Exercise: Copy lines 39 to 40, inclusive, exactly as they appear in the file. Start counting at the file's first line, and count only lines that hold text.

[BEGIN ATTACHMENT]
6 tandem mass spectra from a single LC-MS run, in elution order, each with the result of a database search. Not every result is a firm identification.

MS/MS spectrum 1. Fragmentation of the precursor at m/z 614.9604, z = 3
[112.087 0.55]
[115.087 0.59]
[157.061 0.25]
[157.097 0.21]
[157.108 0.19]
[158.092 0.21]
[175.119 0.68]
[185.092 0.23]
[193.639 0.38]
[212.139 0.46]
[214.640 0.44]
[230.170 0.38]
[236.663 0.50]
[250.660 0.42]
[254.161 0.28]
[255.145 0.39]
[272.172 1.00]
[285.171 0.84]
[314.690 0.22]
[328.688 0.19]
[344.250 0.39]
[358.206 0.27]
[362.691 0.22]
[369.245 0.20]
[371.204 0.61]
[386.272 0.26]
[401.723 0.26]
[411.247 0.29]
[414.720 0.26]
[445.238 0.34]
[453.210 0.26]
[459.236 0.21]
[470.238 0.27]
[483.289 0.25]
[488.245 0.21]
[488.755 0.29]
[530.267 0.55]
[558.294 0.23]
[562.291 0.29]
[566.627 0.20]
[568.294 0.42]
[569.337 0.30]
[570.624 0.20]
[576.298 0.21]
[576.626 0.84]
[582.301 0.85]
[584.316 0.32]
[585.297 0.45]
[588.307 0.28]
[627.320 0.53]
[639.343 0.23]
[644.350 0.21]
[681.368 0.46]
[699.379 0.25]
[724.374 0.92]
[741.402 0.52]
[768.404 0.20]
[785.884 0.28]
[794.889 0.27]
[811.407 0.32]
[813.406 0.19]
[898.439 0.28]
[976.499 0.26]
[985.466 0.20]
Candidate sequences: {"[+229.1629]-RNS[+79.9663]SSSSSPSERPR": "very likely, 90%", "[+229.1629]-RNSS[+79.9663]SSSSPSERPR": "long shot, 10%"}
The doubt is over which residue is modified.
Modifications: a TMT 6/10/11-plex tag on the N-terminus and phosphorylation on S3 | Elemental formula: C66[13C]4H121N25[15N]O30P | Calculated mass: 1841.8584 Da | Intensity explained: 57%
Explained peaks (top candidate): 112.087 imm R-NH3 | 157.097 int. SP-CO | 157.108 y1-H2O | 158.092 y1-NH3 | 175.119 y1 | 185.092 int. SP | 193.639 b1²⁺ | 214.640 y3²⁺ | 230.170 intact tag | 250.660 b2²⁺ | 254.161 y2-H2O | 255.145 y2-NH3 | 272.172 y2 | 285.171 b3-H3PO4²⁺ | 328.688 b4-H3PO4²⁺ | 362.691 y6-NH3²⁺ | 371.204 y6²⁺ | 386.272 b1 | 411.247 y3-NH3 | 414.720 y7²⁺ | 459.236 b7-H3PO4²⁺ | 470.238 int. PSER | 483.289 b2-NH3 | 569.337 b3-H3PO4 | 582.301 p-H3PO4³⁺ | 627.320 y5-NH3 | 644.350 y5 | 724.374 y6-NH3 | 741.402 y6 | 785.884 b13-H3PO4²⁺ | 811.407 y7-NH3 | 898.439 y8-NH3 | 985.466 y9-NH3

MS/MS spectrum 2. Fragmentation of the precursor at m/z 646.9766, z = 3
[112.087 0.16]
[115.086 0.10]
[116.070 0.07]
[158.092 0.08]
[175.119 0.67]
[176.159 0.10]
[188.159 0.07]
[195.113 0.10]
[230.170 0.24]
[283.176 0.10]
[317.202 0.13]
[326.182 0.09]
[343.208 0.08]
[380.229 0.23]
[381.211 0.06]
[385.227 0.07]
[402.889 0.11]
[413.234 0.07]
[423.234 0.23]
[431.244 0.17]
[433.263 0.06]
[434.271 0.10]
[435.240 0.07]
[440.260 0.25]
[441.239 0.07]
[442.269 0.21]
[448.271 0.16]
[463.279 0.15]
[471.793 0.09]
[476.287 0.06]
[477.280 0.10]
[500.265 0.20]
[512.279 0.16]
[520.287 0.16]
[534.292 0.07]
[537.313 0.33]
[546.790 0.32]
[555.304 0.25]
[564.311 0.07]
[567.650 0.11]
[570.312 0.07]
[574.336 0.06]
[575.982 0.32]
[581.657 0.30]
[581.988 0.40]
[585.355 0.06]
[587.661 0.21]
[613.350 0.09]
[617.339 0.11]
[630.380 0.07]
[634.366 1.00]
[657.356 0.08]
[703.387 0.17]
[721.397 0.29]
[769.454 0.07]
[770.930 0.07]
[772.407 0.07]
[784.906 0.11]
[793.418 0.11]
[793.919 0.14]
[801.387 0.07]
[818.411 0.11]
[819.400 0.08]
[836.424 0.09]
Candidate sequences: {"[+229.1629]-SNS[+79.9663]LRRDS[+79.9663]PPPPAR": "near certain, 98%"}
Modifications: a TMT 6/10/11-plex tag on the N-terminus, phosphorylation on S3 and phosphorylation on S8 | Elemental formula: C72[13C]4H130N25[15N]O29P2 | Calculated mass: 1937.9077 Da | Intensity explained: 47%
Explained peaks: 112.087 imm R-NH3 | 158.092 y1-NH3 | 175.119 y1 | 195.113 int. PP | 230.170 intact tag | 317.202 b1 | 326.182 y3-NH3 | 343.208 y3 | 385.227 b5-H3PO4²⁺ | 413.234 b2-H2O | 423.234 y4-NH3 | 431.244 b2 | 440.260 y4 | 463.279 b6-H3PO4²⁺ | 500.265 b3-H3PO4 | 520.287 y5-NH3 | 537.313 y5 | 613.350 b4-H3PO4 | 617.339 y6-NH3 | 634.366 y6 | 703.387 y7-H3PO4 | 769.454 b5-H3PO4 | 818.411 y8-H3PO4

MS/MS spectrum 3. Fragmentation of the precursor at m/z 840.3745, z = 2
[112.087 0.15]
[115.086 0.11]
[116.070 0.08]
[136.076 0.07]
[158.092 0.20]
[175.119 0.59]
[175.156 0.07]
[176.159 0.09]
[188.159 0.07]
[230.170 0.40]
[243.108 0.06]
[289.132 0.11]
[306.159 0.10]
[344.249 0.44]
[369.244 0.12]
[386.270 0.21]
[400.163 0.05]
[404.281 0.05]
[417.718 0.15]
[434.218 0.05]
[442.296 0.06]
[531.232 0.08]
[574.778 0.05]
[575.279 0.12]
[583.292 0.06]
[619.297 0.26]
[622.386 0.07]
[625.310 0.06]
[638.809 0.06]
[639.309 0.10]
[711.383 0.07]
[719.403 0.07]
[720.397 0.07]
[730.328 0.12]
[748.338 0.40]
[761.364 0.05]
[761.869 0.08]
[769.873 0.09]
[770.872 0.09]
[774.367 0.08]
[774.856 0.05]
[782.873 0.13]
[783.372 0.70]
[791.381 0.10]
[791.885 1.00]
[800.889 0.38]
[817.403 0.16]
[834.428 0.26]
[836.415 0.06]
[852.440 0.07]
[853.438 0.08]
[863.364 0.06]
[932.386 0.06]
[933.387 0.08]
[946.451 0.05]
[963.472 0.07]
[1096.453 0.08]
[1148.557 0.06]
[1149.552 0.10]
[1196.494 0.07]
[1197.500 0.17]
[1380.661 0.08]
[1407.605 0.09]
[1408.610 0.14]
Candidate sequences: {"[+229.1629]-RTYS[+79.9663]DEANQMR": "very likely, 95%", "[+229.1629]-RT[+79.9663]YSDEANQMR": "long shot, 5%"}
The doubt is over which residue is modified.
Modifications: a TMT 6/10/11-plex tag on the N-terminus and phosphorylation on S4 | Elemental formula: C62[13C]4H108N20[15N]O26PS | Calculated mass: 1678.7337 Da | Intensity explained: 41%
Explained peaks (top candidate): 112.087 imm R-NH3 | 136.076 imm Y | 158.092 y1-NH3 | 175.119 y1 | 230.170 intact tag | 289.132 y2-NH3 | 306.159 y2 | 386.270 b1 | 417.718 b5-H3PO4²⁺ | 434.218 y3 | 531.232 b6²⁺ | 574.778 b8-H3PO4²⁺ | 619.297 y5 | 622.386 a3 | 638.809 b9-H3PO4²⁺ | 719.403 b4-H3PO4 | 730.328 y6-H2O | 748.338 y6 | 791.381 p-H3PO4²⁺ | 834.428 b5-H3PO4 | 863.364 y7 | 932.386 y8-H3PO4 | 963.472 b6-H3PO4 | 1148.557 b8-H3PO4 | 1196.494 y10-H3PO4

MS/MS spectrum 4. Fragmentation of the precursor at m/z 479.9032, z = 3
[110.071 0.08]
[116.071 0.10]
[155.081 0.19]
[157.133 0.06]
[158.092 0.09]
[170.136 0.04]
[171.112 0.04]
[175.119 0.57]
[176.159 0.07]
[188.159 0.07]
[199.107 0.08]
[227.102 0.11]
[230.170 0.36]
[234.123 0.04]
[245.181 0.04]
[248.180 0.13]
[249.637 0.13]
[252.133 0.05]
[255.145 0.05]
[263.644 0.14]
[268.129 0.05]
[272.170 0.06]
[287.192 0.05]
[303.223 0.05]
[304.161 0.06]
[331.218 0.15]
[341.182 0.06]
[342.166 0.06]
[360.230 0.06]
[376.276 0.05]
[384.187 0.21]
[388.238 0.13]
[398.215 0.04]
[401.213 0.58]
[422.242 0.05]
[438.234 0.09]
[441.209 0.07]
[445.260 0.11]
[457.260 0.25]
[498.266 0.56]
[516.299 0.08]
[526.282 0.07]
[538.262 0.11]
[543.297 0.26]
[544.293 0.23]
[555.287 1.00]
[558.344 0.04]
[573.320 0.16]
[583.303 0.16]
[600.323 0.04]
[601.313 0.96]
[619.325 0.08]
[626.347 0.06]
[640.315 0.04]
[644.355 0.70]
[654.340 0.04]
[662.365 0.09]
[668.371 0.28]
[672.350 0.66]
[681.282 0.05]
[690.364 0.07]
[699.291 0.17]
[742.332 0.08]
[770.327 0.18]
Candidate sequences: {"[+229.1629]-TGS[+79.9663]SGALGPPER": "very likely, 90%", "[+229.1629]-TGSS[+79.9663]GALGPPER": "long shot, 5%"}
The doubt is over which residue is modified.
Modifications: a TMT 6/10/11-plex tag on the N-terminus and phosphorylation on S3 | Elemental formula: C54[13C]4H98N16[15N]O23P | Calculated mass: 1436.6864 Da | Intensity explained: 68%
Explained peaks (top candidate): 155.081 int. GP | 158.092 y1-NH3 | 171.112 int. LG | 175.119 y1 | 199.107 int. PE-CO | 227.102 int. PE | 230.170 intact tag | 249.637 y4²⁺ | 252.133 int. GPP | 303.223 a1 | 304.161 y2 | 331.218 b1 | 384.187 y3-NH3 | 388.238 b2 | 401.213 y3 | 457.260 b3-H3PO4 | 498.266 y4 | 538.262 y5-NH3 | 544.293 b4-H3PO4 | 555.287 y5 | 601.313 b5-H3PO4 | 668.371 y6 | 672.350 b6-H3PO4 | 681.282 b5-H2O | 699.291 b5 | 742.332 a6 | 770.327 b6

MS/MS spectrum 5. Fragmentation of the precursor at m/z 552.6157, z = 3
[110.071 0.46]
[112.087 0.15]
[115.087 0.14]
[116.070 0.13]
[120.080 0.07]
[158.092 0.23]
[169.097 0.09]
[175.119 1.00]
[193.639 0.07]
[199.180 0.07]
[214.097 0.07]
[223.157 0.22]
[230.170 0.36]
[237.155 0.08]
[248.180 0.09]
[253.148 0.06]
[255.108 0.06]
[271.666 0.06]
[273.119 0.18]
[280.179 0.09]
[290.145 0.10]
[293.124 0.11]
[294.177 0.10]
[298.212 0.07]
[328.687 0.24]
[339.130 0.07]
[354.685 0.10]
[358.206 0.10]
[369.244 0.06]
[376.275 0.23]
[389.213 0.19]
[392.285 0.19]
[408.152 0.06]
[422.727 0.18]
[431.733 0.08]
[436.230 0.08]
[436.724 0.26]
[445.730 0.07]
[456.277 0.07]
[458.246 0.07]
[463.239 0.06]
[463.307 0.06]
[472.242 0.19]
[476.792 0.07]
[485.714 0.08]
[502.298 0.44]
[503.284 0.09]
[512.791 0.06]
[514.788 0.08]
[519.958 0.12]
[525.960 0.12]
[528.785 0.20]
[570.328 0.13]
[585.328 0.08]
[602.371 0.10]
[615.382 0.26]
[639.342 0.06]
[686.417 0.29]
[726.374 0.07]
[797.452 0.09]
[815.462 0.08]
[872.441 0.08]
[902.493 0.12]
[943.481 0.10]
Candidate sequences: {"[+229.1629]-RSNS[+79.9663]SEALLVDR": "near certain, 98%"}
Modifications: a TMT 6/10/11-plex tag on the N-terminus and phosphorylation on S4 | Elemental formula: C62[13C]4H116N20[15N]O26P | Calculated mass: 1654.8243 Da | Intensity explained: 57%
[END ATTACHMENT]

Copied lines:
[530.267 0.55]
[558.294 0.23]